Social media is a powerful driving engine for commerce. The argument could be made that no other channel has the potential to influence as many purchases as social. But social media doesn’t get the credit it deserves because most marketers think of it in a linear fashion. Your credit union posts something, it gets a certain level of engagement, and then after six months there’s no telling what those posts did to contribute to growth.
Nearly every marketer has struggled with social media management and ROI tracking at some point, and many have gotten so fed up that they’ve decided social media isn’t worth the hassle. That’s a shame, because they’re missing out on a powerful tool.
How Social Media Influences Purchase Decisions
To demonstrate this point, we conducted an informal and totally unscientific experiment. We went around and asked Third Degree employees how social media has influenced a recent purchase. From Millennials to Boomers, married-with-kids to single-and-loving-it, early tech adopters to ehhh…not so much, Third Degree employees come from a variety of demographic and psychographic profiles. And while the responses varied slightly, everyone sang a similar tune: social media influences purchase decisions.
One clicked on a sponsored post for car tires and ended up making an appointment. Another used a similar path to conversion from another sponsored post, buying a lamp at Target. That’s trackable social media ROI as long as the website can capture the conversion and tie it to that referral click.
Out of 17 responses, those two were the most direct and easy stories for tracking ROI. And that’s where most marketers stop when it comes to social measurement. However, the other 15 people shared stories of indirect influence. This type of influence is harder to track but incredibly powerful.
From restaurant recommendations to finding a plumber, everyone told stories of how social media directly influenced their purchases in a major way. The influencing force wasn’t some brand’s post or promoted tweet, it was the stories other people were sharing about the brand.
Social media has become a huge word-of-mouth referral tool for consumers. The days of calling 20 friends to see what dentist inflicts the least amount of pain are gone. Instead, people get online to share their experiences in venues like Facebook, and others rely on that information to help them make decisions. According to the Edelman Trust Barometer, information from friends carries a 97% trust rate compared to a 48% trust rate for marketing messages.
3 Ways You Can Get Better at Tracking Social Success
1. Track those easy conversions.
When someone clicks on your content, lands on your site, and then converts, it’s pretty easy to track. The key is making sure you have the right tracking tools in place. You should have the capability to see what happens all the way from referral to close. The good news is that these tracking tools can be incorporated into your current site. In many cases, you’ll even be able to track those who they leave your site and come back later.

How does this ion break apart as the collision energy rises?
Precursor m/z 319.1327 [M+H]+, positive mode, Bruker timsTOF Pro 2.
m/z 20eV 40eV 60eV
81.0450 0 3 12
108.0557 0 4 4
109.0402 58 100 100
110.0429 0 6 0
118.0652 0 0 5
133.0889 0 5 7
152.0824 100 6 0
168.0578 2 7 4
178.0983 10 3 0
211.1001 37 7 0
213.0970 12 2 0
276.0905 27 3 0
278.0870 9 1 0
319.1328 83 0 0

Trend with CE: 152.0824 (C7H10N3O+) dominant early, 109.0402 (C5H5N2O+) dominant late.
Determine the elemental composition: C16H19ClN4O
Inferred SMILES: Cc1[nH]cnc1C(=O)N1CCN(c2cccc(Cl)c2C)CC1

2. Find ways to stir engagement.
Have you ever heard the case study about a brand giving ROI credit to social media when that brand wasn’t engaged on social media? We haven’t either. That’s because companies who actively engage on social media are the ones who are more likely to get referred. Don’t box yourself into traditional social media channels. Ask your members to review you on Yelp (it’s an increasingly influential social referral driver). Invite some local bloggers to participate in your financial fitness program. Get creative and showcase your brand in ways that will get users talking about you online.
3. Listen, ask and compare.
It’s hard to make direct connections between referrals and ROI, but that doesn’t mean referrals aren’t helping your business. If Sally asks about a good place to get a car loan and her friend replies with your credit union name, there’s a very real chance Sally will come to you for a loan. Your analytics won’t be able to trace that loan to the most influential part of Sally’s decision process, but you can find some measurable data to help you understand the influence social media is having.
- Use tools to listen: When people talk about you, what are they saying to each other? That feedback is often different than what you’ll hear directly. Listening to social media can help you identify what you’re doing well and where the issues are. Start tracking how often you are mentioned and in what context.
- Survey your members: Ask them if social media has ever influenced their purchase. When a new member signs on, find out what brought them to you.
Website referrals from survey data and social listening results can provide a better picture of how much social media is driving business for your credit union.